McGeechan ponders Lions Tour

Coach Ian McGeechan has noted the lessons of the 2005 British & Irish Lions tour when the cream of Home Unions rugby were thrashed 3-0 in a Test series by hosts New Zealand.

“There will be one playing group and one coaching group,” said McGeechan, who is in South Africa to undertake a reconnaissance mission, looking at training facilities, match venues and team hotels that his team will be using on next year’s tour.

Said McGeechan, who served as an assistant coach on the 2005 tour: “The Lions are so different and in order to have an understanding of each other you need to be training, working, travelling together.”

When England’s World Cup-winning coach Sir Clive Woodward headed up the 2005 tour of NZ, the Lions used two distinct squads (a first XV and a midweek) as well as two separate coaching units.

The midweek squad was pitted against provincial and composite sides. The first XV was made up primarily of players in contention for the Test team.

The concept did not do much for team spirit because the ‘dirt-trackers’ (midweek side) felt they had to overcome the coach’s pre-conceived ideas of the best line-up.

Usually, only when injuries struck did they manage to break into the Test sides.

“We will have a small coaching team with all the coaches being involved and working with every player,” said McGeechan.

“The next 10 days are quite important for Gerald (Davies, the team manager) and myself because it will be the first chance we get to sit down and really think about what we want to do, and how we want to do it.

“By getting everything in place as early as possible it will allow us to focus more easily on the rugby. The most important thing in rugby terms is that the players understand what is expected of them and tactically what you want them to try and do.

“You don’t need to be over complicated and I think that it has to be very clear how you want the players to play.

That has always been my philosophy as a coach and it is important that you create a framework that allows your talent – and there is a lot of it out there – to perform.”

McGeechan said the 2009 tour squad was unlikely to include any major surprises, unlike the 1997 SA tour squad which included two former rugby league heroes, Alan Tait and John Bentley.

“We brought in John Bentley among, I think, six rugby League players that we brought along,” McGeechan recalled. “That was for a very specific reason. The game had only been professional for 12 months.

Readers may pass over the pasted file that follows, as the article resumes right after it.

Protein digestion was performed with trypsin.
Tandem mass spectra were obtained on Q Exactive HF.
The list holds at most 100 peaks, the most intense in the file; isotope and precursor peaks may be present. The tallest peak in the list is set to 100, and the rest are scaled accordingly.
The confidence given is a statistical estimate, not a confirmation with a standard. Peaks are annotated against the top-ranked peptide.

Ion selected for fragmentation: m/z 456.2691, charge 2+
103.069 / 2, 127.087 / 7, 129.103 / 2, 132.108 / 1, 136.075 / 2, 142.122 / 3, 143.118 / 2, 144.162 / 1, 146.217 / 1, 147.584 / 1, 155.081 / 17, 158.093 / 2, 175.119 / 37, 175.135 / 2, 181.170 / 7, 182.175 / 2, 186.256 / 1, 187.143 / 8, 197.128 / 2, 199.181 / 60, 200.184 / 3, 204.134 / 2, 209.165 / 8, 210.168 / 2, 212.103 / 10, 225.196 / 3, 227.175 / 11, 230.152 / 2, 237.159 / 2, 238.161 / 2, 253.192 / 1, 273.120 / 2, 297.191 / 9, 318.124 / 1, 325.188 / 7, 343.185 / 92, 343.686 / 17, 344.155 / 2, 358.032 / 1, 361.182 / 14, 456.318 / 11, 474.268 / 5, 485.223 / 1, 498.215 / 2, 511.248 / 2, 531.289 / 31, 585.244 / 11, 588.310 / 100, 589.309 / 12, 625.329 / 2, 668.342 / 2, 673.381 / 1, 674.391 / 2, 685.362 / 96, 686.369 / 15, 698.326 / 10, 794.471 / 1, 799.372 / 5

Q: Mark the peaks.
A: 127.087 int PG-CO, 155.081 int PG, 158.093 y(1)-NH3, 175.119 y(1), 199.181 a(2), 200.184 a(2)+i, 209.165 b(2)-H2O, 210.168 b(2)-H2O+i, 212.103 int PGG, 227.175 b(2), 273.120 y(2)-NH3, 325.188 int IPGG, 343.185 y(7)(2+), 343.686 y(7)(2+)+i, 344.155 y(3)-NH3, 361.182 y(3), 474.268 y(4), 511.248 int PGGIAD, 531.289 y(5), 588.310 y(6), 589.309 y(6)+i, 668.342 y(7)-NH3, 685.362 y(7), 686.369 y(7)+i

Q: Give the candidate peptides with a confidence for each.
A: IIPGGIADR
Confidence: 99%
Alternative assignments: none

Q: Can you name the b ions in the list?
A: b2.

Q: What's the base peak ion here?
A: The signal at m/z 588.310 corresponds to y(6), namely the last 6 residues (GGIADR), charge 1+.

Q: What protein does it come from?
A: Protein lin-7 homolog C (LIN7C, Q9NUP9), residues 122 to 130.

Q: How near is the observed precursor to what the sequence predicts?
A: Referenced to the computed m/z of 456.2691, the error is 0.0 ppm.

“They had all been in rugby union but they all understood the professional approach and I think that was very important for the players of the time.

“That is one of the great things that has changed so much in 12 years. The discipline, tactical weight training, I would say, is considerably ahead of anything we were doing in 1997.

“In 1997 it was the first time that we had ever really taken defence seriously and even done practices on it. Now that is just part and parcel of every players’ training make-up. That is what they expect to be doing, so it is things like that have moved on.”

Tait and Bentley offered the Lions great pace and ferocity, which the 2007 Springboks found hard to contain.

Bentley had his fair share of spotlight after the second Test because he refused to shake hands with James Small at the end of the match. He accused Small of dirty play in the match.

“The rugby league players were very important for the professional approach, training and managing yourself, plus they were playing quite well at the time,” McGeechan explained.

Of late, McGeechan has been employed as a director of rugby at London Wasps, where his duties included administration as well as limited coaching activities.

However, he is still as keen as ever on the coaching front. “I have just kept on coaching, he said. “I have said before the word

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